Studies have found an association between recent arrest and suicide attempts, but the population-level significance of this link has not been reported. We estimated the population attributable risk percent (PAR%) of self-reported non-fatal suicide attempts based on recent arrest in a national sample of adult men.
This study included men aged ≥18 who completed the 2008–2019 National Surveys on Drug Use and Health. The outcome measure was any non-fatal suicide attempts in the past year. The primary independent variable was any arrest in the past year. Major depression and substance use disorders were also included as independent variables for comparison. Descriptive statistics and multivariate logistic regression with postestimation marginal effects ascertained the PAR% of non-fatal suicide attempts for arrest, major depression, and substance use disorders, while controlling for sociodemographic covariates. All analyses applied survey weights. We disaggregated analyses by race/ethnicity.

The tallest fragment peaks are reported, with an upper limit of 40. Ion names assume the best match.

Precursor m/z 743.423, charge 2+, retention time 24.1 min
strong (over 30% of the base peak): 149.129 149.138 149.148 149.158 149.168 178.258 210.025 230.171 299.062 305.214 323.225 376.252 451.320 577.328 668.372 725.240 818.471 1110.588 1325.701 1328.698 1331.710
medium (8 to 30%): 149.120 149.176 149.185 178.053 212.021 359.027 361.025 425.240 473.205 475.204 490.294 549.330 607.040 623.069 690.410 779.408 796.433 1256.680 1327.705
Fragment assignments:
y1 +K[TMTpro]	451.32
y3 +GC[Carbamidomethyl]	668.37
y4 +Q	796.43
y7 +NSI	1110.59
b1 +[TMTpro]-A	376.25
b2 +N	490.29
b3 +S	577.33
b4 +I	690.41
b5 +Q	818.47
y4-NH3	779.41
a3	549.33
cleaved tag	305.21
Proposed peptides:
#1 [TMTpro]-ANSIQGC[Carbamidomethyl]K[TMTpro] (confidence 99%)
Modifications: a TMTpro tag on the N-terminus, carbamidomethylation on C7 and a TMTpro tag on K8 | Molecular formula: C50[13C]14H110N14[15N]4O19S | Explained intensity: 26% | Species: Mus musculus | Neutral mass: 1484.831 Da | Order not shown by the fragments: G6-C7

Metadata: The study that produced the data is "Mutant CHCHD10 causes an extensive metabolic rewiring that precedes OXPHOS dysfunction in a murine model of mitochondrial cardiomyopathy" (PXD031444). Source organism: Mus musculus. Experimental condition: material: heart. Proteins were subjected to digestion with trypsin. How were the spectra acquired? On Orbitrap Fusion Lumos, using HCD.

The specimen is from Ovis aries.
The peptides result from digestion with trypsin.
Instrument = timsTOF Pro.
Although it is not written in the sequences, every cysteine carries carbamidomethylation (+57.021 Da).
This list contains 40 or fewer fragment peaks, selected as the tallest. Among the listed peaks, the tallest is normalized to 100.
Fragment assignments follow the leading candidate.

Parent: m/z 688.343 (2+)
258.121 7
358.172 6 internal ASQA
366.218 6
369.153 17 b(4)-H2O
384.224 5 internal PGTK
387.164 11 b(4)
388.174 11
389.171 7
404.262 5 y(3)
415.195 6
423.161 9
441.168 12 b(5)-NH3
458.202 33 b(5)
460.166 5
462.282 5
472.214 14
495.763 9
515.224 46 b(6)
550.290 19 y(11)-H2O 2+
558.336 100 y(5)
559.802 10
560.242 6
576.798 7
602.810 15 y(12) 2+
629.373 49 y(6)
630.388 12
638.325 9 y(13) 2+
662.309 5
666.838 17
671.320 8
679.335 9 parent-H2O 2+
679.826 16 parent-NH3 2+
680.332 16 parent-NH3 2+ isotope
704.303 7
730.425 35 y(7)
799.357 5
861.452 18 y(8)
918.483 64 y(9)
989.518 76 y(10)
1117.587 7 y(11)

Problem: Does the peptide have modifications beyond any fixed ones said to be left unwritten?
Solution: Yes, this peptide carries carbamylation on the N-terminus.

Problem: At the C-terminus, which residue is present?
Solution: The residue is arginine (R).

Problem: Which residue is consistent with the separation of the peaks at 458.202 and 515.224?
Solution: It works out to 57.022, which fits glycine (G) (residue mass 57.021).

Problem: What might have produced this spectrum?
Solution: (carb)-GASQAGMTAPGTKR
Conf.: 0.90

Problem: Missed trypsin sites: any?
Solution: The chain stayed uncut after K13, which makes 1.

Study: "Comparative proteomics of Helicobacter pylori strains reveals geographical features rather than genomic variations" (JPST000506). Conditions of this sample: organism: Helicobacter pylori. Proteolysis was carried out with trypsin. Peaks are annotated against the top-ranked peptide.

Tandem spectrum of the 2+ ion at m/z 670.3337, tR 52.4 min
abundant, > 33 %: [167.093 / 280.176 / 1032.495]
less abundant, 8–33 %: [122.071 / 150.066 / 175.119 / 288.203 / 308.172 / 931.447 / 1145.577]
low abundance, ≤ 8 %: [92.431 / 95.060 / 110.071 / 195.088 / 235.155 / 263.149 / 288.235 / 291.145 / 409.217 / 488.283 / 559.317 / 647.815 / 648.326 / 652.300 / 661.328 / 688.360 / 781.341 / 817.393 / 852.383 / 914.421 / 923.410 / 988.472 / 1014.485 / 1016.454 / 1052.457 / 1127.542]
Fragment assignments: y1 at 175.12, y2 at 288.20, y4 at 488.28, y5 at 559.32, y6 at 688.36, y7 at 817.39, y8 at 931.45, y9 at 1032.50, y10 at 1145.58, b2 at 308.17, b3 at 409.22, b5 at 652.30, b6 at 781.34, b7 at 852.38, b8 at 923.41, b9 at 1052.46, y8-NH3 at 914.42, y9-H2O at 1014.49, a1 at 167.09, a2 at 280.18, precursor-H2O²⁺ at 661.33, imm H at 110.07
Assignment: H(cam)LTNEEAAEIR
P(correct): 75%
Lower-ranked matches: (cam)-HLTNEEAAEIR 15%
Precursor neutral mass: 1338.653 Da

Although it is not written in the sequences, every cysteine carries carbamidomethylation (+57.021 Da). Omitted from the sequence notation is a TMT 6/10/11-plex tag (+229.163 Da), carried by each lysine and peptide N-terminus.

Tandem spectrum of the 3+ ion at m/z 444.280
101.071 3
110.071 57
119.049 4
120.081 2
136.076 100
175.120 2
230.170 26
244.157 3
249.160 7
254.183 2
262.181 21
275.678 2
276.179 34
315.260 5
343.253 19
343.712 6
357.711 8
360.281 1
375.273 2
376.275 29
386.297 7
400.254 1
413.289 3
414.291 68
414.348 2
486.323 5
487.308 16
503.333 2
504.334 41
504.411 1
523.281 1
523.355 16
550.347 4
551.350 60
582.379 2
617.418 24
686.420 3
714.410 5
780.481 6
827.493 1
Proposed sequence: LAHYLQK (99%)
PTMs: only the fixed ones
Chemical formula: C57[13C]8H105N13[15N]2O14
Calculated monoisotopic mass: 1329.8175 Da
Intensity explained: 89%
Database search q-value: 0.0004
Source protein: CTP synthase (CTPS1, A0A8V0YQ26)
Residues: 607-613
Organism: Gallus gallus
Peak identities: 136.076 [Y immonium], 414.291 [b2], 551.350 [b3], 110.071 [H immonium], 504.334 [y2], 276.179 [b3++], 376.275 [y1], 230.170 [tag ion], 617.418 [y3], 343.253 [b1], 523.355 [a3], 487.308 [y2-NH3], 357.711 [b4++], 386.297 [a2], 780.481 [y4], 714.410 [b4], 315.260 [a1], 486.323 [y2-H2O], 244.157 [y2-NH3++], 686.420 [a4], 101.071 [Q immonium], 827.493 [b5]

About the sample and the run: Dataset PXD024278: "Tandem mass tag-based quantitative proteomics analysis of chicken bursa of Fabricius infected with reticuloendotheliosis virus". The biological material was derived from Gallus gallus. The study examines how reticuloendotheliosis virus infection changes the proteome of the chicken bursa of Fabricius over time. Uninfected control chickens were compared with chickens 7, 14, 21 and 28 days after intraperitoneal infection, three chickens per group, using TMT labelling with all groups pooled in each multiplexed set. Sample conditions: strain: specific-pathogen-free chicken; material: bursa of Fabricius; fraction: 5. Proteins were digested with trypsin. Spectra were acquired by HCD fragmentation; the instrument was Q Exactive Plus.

In the sample of 220,261 men, arrest accounted for 8.9% (99% CI 5.1 to 12.6%, p < 0.001) of non-fatal suicide attempts, while major depression accounted for 40.3% (99% CI 35.0 to 45.1%. p < 0.001) and substance use disorders for 24.1% (99% CI 17.6 to 30.2%, p < 0.001). After disaggregating by race/ethnicity, arrest accounted for 9.5% (99% CI 4.5 to 14.3%, p < 0.001) of suicide attempts among Non-Hispanic White men and fell short of statistical significance for Non-Hispanic Black men (10.2, 99% CI − 3.0 to 21.6%, p = 0.043) and Hispanic men (8.1, 99% CI − 0.5 to 15.9%, p = 0.016).
Arrest accounted for nearly one in eleven non-fatal suicide attempts in a national sample of American men, which is by extension about 50,000 suicide attempts per year. Results were similar for Non-Hispanic White, Non-Hispanic Black, and Hispanic men, although there were differences in prevalence of arrest and suicide attempts. Unlike major depression, arrest is an easily identifiable event, and the period after arrest might provide an opportunity to support mental health and coping.